The Ballad of Donovan Drayton

He spent five years in jail awaiting trial. Call it justice, Queens-style.

Media coverage focused on the day care angle, missing the fact that the shooting happened at a drug house. The murder of Dwight Bent rated a quick report on the TV news, a few grafs in the tabs, and that was it.

The police took Bent's murder more seriously. There were children on the scene, after all, and it took place in broad daylight near a school.

Wright claimed one of the robbers fired first. He told police that when a light-skinned male pulled a gun on Bent, he ran upstairs and got his gun "as an act of self-defense."

Donovan Drayton spent five years in jail without even receiving bail.
By Caleb Ferguson
Donovan Drayton spent five years in jail without even receiving bail.
Brooklyn attorney Michael Warren succeeded in getting Donovan Drayton released on bail.
By Caleb Ferguson
Brooklyn attorney Michael Warren succeeded in getting Donovan Drayton released on bail.

"I think this happened out of jealousy because people know that I sell marijuana," he said.

Wright also neglected to tell detectives that Glover and White had robbed him at the same house just 10 months before, on Super Bowl Sunday.

By the long day's end, police would charge him with criminal use of a firearm, criminal possession of a machine gun, and reckless endangerment. But Wright would continue to shade his statements to detectives.

The police now had Glover's name. But when they pinpointed his location, Glover escaped through a rear window.

Meanwhile, Drayton's name also came to the attention of investigators. He was arrested in the early morning of October 12. At first he denied any knowledge of the Bent murder.

When his father found out about the arrest, he drove immediately to the 113th Precinct and demanded to see his son. The detectives at first gave him a hard time, and finally allowed the men a few minutes to talk. By the time their conversation was over, Donovan said he would cooperate.

"I just told him, 'This is one of those moments where you have to make a choice about where you want to be in your life,'" Ronny says.

Without a lawyer present, Donovan told police that Glover had searched Bent and found a gun, tossing it to Drayton.

"As soon as I caught the gun, the guy that was in the house started shooting from the top window. Me being so scared, I ran and let a shot off in the air and kept running, then I heard some more shots go off.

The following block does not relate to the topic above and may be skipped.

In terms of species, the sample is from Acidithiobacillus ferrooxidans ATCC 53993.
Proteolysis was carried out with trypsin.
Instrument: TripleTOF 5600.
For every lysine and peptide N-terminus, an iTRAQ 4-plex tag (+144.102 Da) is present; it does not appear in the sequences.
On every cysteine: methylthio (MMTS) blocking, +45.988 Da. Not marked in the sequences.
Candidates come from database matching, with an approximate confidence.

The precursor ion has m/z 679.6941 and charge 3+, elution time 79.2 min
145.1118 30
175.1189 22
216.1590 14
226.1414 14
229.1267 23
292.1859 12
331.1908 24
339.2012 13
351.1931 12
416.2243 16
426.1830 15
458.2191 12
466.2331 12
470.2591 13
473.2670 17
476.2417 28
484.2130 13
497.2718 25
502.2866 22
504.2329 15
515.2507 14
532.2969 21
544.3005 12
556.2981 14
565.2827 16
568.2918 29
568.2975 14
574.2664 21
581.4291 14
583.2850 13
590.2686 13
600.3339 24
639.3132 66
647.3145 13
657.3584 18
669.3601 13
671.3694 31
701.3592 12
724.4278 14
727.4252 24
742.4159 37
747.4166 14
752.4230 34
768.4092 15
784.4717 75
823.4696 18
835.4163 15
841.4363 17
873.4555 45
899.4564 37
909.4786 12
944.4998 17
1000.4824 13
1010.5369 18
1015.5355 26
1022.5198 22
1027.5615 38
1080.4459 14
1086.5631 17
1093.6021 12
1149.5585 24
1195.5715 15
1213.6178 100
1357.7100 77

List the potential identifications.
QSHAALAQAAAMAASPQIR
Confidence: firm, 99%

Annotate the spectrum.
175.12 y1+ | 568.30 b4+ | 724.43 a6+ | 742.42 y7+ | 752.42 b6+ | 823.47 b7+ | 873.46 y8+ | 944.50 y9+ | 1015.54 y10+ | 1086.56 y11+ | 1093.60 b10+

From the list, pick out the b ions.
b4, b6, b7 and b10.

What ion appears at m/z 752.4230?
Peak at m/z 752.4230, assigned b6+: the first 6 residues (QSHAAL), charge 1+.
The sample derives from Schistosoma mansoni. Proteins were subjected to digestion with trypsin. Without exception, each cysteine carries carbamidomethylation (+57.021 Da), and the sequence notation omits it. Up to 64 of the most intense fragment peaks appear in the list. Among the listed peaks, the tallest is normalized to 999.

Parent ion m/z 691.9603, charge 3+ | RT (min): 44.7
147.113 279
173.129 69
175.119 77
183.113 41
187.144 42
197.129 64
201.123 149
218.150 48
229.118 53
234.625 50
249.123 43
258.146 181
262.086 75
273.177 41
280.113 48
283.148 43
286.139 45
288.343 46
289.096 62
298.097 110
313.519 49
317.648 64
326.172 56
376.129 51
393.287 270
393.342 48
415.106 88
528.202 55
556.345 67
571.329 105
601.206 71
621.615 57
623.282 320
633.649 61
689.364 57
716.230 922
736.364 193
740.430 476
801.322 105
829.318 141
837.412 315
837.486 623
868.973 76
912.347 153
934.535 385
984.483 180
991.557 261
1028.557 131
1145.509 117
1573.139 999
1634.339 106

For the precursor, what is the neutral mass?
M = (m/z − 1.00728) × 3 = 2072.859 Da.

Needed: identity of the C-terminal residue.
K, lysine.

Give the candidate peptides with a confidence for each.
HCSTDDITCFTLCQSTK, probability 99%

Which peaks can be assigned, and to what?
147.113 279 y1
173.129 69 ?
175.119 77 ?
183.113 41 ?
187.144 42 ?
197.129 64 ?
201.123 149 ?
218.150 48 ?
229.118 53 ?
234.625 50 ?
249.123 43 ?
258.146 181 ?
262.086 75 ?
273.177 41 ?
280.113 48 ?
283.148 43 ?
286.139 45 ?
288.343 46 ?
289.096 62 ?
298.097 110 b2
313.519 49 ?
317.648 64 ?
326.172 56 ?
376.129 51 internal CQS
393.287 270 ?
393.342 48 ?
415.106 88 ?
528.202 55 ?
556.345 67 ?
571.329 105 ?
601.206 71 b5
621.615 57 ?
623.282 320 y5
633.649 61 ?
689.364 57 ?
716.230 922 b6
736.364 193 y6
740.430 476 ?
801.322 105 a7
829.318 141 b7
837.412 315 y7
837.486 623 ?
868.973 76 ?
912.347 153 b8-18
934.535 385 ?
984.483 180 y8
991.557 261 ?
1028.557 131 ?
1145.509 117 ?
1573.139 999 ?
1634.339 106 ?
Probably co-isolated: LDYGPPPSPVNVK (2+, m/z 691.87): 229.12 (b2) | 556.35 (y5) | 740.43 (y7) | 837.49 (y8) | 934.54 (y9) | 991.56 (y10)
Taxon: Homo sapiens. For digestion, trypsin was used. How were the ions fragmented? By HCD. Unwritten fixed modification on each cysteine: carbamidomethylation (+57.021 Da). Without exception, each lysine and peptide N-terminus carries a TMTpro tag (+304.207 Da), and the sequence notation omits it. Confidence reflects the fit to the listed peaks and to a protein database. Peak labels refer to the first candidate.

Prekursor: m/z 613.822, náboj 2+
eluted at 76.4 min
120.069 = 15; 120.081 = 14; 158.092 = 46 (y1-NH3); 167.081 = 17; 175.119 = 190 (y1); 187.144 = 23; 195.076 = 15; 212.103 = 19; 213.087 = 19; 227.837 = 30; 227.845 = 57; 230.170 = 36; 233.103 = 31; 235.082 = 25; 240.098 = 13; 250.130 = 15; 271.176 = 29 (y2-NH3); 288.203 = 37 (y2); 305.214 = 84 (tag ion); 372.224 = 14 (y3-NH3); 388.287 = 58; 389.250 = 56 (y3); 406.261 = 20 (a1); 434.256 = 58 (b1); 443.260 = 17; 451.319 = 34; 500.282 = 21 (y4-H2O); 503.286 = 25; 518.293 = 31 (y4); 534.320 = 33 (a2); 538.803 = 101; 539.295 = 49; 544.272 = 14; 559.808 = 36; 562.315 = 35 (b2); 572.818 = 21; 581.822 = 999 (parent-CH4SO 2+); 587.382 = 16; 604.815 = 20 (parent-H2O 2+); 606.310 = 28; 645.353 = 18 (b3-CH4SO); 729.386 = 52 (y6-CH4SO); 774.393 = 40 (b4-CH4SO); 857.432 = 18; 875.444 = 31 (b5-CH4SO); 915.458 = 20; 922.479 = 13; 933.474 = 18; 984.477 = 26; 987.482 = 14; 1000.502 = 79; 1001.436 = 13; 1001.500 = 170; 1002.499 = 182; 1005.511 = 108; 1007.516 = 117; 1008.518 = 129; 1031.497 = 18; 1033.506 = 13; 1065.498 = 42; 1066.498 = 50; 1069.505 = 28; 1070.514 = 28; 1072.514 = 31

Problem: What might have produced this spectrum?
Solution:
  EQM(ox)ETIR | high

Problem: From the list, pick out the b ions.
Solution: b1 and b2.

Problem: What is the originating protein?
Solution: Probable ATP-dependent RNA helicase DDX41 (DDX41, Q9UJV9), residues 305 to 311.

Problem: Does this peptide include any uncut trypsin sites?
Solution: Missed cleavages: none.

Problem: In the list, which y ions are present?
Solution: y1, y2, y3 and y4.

"[White] dropped me off at my crib and that was the last I saw of them both. I had no knowledge of what was going on until it happened. If I knew I never would have been there."

The following day, Wright picked Drayton out of a lineup. Drayton was sent to Rikers.

Glover, meanwhile, would be a fugitive for six more days. On October 18, Nassau County police officer Lisa Cardinale, looking for suspects in two West Hempstead burglaries earlier that day, spotted Glover and his girlfriend carrying several bags. Cardinale arrested them and found stolen jewelry, video game equipment, and a loaded handgun in their hotel room.

Glover promptly blamed her for the burglaries. And when the interrogation turned to the Dwight Bent homicide, he gave a statement blaming Drayton for the crime.

He claimed that Drayton planned the robbery of the 110th Avenue drug house, and that Drayton brought the guns. After Wright fired his "warning shot," it was Drayton who opened up on Bent.

"It was Donovan's idea," Glover told detectives. "The only reason I played along was because I don't have a source of income."

When police found White the next day, he, too, implicated Drayton, claiming the three men plotted the robbery the night before, and that Drayton supplied the guns.

The Bent case fell to prosecutor Shawn Clark, a tall, officious 16-year veteran of the Queens District Attorney's office. He soon discovered that Drayton wouldn't play a willing fall guy.

Surprisingly—and perhaps evidence of his credibility—Drayton decided to waive immunity and testify during his grand jury hearing. He hewed verbatim to his initial statement to police, reiterating that he had no prior knowledge of what happened on 110th Avenue four months before.

"I've never been in this position in my life," he said. "I am not a stick-up kid [or] robber. I was going to school, working. I just got an internship. I was frozen. I didn't know what to do."

Why didn't you call the police when you got home? Clark asked.

"I did not want to put my family in jeopardy or danger. Those guys know where I live at. I only have one father. I don't want anybody to shoot my father. I did not want to die because, listen, where I come from, sir, if you only knew."

What he didn't know at the time was that Clark had already made deals with both Wright and White in exchange for lighter sentences. By default, Drayton—the guy who cooperated first and waived immunity before the grand jury—had become suspect No. 1.

In the subsequent months, prosecutors tried to pressure Drayton into pleading guilty. So did Judge Robert Hanophy. Clark offered 18 years. Hanophy, who has since retired, told Drayton if he did not take the deal, he would get 28 to life.

But in court, Ronny Drayton told his son he didn't trust prosecutors. Donovan turned down the plea deal.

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